We're really delighted that NRT Trading Ltd has now been established as a 100% NRT-owned trading company which will drive commercial activities in the conservancies, act as a business incubator, attract social investment finance, and itself trade in beads, cattle and other businesses that create markets for conservancy members and attract levies to fund conservancy operations. Anne Knapp, seconded from our close partners The Nature Conservancy (TNC), is the first CEO. November has also seen more welcome but somewhat patchy rain in the north, and the stresses of late dry season are passing. But the tensions remain, and we have seem a number of fatalities in clashes between youth from different ethnicities. Read below about the NRT Conflict Resolution team's special approach to addressing this problem. We have also this month hosted all 20 northern conservancy managers to prepare for the 2015 round of competitive bids to the NRT Pooled Conservancy Fund. This year we have from USAID an additional $250,000 in the pool for special livelihood projects, that will help more explicitly link local benefits to successful conservancies.

We all in NRT wish you a restful end-of-year break, those of you who are taking time out.



Mike Harrison Chief Executive Officer

Northern Rangelands Trust


Morans on a Mission



Morans from Kalama and Namunyak Conservancies encounter a rhino for the first time while on a field visit to Lewa Wildlife Conservancy - the visit was part of a livestock/wildlife integration field trip organised by elders and NRT.

Young warriors (morans) can be frequently seen across the shimmering landscape of northern Kenya. While these young men carry the title of moran, they are nomadic, responsible for travelling far and wide with nothing but a cow hide to sleep on, in search of the best grazing for their family's livestock. They often have to fulfil a traditional role of protector, provider and soldier for their villages too, so it is no wonder that they are most often the people involved in ethnic conflict and cattle rustling. Yet, with their nomadic wanderings, they are a rich source of up to date information about the latest community matters. Getting these warriors more involved in conservation and grazing management, and tapping into their unrivalled knowledge of community politics, is now a primary focus for the NRT peace and livestock teams.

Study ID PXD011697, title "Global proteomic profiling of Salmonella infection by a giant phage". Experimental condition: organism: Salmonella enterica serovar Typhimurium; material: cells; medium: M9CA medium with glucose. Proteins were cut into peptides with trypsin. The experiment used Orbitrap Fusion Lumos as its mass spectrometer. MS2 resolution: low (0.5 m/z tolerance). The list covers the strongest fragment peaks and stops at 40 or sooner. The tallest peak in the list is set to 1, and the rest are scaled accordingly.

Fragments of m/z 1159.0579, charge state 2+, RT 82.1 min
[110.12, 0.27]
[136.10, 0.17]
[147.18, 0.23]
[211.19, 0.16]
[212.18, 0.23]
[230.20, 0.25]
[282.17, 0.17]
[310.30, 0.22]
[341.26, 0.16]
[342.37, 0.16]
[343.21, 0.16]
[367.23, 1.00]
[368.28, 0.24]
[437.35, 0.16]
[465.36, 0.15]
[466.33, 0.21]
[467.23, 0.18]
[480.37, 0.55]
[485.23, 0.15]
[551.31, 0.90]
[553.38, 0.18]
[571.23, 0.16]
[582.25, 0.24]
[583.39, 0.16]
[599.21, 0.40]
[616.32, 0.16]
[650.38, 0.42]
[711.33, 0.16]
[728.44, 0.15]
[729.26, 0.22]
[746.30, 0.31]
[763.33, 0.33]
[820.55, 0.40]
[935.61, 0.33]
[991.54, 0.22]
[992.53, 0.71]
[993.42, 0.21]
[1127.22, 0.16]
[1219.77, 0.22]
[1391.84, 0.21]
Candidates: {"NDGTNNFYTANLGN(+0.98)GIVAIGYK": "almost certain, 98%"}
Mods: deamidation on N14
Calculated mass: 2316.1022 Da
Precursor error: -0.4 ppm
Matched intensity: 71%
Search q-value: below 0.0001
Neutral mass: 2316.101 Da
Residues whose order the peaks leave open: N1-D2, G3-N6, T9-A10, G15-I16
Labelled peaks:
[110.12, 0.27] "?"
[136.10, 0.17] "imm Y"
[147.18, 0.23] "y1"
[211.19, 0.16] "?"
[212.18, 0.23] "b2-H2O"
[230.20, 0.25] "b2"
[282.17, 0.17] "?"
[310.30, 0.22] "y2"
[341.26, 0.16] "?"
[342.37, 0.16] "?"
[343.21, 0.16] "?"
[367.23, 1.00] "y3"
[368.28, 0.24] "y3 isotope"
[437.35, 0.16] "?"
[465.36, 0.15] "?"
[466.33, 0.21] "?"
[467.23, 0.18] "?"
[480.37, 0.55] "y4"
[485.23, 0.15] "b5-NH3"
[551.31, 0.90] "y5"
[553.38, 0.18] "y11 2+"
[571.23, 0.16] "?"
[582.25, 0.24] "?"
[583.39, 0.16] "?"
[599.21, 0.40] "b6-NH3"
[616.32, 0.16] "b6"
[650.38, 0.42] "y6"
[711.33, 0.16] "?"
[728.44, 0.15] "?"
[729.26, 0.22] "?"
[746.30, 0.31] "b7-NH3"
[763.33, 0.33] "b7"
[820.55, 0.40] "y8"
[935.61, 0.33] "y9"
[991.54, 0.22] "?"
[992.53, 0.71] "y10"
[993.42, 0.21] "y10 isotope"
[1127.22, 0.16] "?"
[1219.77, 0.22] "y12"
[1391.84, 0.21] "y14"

Late in October 2014, 88 young warriors from Sera Conservancy were invited to the Ol Pejeta Conservancy, a close working partner of NRT. Ol Pejeta have been integrating cattle and wildlife for a long time, and the results speak for themselves - healthier cattle, better grass, more wildlife (which encourages more tourists). They were shown first hand how this can work in their own conservancies, and returned enthusiastic and keen to work with the Sera grazing committee.



The Ol Pejeta Conservancy's Boran cattle grazing with an elephant - wildlife/livestock integration works well here. Photo courtesy of the Ol Pejeta Conservancy.


This month, 45 warriors from Kalama, and 60 from Namunyak conducted a similar visit to Lewa Wildlife Conservancy. Cattle bought from NRT conservancies in the 'linking livestock markets to conservation' programme are quarantined on Lewa, where they are also fattened up before being sent to slaughter on Ol Pejeta. Some of the warriors even recognised their own cattle, which they had sold to NRT just a few weeks before. They commented how much fatter their livestock looked, a true visual representation of how cohesive grazing and wildlife management can work.

NRT's grazing coordinator, Titus Letaapo, challenged each of the warriors to go home and tell 10 friends about their trip. With mobile phones now so affordable, most of the warriors will be able to share photos they took on their mobiles, which will be an immense tool in changing mindsets. "We had some morans  who were very hesitant about coming to Lewa and Ol Pejeta" says Titus, "we even had some members of the community trying to dissuade others from going! But the morans came back and recounted what they had seen, and then went straight to the elders to see how they could help with the grazing plans. Their actions are changing the mindsets of the people that were initially reluctant to get involved." The aim is to conduct visits to Lewa and Ol Pejeta for 400 morans in the coming months.